Sheldon 

    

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Posted by 7j43k on Friday, December 21, 2018 8:37 PM

ATLANTIC CENTRAL

Why was a service conduit that shallow? Not allowed here, in or out of conduit.

 

 

Who said it was shallow?

It was a commercial storefront.  The guys were earthquaking the building, and they were "doin' stuff" to the foundation.  My recollection was that the pipe was about 4-5' below the floor/sidewalk.  The lad was working in a fairly deep hole, to be that far down.  It's of interest that he didn't notice anything until he'd killed at least half the building.  But when you're in a hole with a jack hammer, I guess you might be missing some subtle hints of trouble.

 

Here (SF Bay Area), all above-ground service conductors must be in rigid conduit (steel or aluminum).  It's been that way since about when knob-and-tube stopped.  Thus I've never seen SE used.

PVC can be used underground, but you have to use a wide sweep in rigid steel to come up.  They require such big pipe for underground service that no one would want to do the whole run in steel.

 

Ed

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Posted by ROBERT PETRICK on Friday, December 21, 2018 9:42 PM

Onewolf has a teriffic layout going on and a teriffic online chronicle to document the work. All this stuff about conduit and breaker boxes and pinheaded local inspectors and whatnot is very beguiling, but I'd hate to see this thread devolve into a thread about home improvement.

Robert

LINK to SNSR Blog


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Posted by mbinsewi on Friday, December 21, 2018 9:49 PM

I agree with you, Robert.  Let the electrical experts argue about this somewhere else.

I can't wait until Mr. Onewolf startes his scenery!

Mike.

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Posted by ATLANTIC CENTRAL on Friday, December 21, 2018 10:22 PM

ROBERT PETRICK

Onewolf has a teriffic layout going on and a teriffic online chronicle to document the work. All this stuff about conduit and breaker boxes and pinheaded local inspectors and whatnot is very beguiling, but I'd hate to see this thread devolve into a thread about home improvement.

Robert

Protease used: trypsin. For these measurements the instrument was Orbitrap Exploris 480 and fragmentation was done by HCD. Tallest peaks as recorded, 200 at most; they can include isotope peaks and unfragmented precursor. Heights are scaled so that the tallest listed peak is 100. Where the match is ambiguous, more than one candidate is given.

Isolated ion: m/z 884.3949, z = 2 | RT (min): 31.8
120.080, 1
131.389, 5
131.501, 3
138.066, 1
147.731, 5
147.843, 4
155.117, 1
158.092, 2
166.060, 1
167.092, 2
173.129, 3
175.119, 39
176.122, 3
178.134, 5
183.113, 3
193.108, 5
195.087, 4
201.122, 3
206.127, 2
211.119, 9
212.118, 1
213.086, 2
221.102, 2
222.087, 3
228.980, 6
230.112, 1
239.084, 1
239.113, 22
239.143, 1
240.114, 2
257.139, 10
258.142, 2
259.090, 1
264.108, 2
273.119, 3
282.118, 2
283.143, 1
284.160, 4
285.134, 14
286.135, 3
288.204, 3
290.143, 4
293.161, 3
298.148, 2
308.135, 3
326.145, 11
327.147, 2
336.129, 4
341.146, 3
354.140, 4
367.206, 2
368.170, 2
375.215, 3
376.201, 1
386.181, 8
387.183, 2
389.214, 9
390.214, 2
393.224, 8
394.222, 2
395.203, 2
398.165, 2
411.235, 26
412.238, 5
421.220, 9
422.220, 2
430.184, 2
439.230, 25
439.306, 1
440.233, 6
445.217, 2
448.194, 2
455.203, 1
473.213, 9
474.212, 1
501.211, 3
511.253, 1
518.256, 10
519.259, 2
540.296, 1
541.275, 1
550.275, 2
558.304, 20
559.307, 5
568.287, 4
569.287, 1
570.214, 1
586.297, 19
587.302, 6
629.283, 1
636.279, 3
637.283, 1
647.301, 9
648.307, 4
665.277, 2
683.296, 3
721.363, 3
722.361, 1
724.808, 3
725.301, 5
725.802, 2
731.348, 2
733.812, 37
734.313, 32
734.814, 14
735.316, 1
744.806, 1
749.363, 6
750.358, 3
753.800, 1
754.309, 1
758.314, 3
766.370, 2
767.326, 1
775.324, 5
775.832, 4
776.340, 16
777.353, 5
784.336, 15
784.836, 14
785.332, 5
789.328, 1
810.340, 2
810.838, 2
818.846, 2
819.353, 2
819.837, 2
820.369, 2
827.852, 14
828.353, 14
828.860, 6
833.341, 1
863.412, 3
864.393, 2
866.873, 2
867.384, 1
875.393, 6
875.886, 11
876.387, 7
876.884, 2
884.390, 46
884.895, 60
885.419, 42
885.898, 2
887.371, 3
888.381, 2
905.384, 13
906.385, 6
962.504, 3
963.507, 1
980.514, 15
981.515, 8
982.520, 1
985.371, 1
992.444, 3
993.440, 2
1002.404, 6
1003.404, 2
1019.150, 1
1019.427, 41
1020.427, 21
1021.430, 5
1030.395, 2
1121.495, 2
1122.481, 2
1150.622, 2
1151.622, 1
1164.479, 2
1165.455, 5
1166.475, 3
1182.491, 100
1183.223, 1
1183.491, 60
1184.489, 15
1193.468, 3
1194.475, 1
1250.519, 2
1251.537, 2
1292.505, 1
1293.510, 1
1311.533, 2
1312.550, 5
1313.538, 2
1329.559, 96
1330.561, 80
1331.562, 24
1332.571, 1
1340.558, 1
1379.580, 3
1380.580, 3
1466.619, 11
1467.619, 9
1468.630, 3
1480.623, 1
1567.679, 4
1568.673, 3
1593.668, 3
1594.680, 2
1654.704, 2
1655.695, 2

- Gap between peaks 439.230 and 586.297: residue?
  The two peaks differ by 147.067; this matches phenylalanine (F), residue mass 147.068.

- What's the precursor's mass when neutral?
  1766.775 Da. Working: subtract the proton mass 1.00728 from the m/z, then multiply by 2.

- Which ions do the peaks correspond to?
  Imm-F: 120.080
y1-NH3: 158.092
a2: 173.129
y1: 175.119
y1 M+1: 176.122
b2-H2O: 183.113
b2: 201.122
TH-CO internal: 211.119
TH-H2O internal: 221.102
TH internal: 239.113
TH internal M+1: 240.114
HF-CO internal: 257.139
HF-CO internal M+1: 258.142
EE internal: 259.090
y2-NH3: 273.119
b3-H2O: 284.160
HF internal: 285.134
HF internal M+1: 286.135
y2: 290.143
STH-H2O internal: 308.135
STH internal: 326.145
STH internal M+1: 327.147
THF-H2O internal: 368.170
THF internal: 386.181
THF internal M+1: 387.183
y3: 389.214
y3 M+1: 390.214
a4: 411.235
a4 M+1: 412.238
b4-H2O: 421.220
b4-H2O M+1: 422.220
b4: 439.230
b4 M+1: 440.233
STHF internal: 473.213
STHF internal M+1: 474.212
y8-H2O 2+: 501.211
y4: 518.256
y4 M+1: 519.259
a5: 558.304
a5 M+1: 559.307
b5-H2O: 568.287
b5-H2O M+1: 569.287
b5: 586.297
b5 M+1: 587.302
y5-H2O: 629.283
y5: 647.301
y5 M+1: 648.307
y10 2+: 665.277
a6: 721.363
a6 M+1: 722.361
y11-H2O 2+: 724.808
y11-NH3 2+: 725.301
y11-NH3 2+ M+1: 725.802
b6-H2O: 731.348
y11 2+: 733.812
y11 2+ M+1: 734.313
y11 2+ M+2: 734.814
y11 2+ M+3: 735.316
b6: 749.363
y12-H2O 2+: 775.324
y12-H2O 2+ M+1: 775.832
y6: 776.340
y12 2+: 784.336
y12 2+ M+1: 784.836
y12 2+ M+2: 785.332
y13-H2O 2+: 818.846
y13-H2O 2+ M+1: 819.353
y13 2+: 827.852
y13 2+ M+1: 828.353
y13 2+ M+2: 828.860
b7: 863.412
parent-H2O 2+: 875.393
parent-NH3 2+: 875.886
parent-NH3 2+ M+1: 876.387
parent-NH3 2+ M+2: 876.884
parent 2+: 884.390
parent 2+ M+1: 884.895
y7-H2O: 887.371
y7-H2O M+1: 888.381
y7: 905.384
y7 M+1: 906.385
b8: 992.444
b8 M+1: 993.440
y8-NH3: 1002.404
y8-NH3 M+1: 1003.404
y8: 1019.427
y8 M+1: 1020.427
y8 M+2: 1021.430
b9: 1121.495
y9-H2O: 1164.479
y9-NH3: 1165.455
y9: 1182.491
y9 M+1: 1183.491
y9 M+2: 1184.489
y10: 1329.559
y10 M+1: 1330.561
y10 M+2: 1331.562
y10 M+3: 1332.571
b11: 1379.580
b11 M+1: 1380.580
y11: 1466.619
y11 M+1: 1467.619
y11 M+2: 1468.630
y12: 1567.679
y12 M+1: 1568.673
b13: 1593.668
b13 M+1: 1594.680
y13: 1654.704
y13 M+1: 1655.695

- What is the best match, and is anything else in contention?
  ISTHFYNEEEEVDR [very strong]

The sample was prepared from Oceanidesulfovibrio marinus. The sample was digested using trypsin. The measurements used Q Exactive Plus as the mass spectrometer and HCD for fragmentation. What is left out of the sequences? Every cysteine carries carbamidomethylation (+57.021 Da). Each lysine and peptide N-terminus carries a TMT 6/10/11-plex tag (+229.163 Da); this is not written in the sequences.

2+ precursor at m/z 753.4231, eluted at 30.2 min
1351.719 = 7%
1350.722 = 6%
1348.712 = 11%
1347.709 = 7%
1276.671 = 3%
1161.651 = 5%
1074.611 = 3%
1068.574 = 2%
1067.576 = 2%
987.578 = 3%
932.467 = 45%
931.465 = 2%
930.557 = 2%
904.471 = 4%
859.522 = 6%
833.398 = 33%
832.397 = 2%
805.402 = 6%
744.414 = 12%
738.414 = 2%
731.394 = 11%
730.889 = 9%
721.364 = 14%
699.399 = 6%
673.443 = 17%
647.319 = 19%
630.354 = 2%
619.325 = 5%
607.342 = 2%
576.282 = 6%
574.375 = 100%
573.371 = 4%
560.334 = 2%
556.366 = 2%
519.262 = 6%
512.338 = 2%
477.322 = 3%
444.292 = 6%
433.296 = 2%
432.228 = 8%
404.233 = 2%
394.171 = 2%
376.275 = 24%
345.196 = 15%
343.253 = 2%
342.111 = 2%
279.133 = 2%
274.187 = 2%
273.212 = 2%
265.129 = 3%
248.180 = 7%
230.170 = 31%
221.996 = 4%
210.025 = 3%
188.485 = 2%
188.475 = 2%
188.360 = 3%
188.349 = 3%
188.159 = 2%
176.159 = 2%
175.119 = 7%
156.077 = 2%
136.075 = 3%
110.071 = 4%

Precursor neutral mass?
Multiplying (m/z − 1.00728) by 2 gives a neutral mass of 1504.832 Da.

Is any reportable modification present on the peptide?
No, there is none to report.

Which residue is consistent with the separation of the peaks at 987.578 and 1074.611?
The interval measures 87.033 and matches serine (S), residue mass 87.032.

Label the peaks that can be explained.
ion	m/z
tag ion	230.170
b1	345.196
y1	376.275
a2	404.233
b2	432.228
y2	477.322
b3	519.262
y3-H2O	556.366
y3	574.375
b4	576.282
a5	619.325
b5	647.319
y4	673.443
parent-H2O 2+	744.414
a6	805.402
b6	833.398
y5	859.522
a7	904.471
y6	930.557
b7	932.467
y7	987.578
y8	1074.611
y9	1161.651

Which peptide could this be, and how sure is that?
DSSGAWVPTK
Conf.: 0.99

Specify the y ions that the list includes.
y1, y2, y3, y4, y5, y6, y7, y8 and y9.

Robert, Onewolf himself has commented on this, who are you to be his thread police?

It's called conversation, and it will get back to his layout soon enough.

I too am starting a new layout, and have already started a thread about my design process and goals which I believe you have commented on.

Trust me, I will, and have already, let that conversation go where it likes. I will steer it back to my progress when the time is right.

And I'm sure Onewolf is a big boy who can steer this thread, and I will respect any wishes he expresses.

Sheldon

    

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Posted by ATLANTIC CENTRAL on Friday, December 21, 2018 10:30 PM

7j43k

 

 
ATLANTIC CENTRAL

Why was a service conduit that shallow? Not allowed here, in or out of conduit.

 

 

 

 

Who said it was shallow?

It was a commercial storefront.  The guys were earthquaking the building, and they were "doin' stuff" to the foundation.  My recollection was that the pipe was about 4-5' below the floor/sidewalk.  The lad was working in a fairly deep hole, to be that far down.  It's of interest that he didn't notice anything until he'd killed at least half the building.  But when you're in a hole with a jack hammer, I guess you might be missing some subtle hints of trouble.

 

Here (SF Bay Area), all above-ground service conductors must be in rigid conduit (steel or aluminum).  It's been that way since about when knob-and-tube stopped.  Thus I've never seen SE used.